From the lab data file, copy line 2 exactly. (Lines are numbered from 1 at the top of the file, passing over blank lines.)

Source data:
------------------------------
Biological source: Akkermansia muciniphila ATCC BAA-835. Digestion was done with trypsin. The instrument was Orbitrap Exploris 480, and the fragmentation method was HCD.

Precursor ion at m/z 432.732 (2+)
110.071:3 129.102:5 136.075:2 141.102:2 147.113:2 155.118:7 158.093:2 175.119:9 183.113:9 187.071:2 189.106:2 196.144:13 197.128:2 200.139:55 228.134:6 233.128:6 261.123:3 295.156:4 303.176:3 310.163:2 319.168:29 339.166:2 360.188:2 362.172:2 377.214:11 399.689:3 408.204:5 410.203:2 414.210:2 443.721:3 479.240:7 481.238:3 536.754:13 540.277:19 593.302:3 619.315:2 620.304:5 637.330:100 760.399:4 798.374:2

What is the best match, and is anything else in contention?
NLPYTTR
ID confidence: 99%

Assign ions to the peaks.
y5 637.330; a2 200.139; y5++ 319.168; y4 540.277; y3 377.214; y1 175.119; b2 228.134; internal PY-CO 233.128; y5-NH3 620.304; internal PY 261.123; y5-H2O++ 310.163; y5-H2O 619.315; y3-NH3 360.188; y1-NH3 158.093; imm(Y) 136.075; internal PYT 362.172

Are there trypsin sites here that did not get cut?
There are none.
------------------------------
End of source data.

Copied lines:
Precursor ion at m/z 432.732 (2+)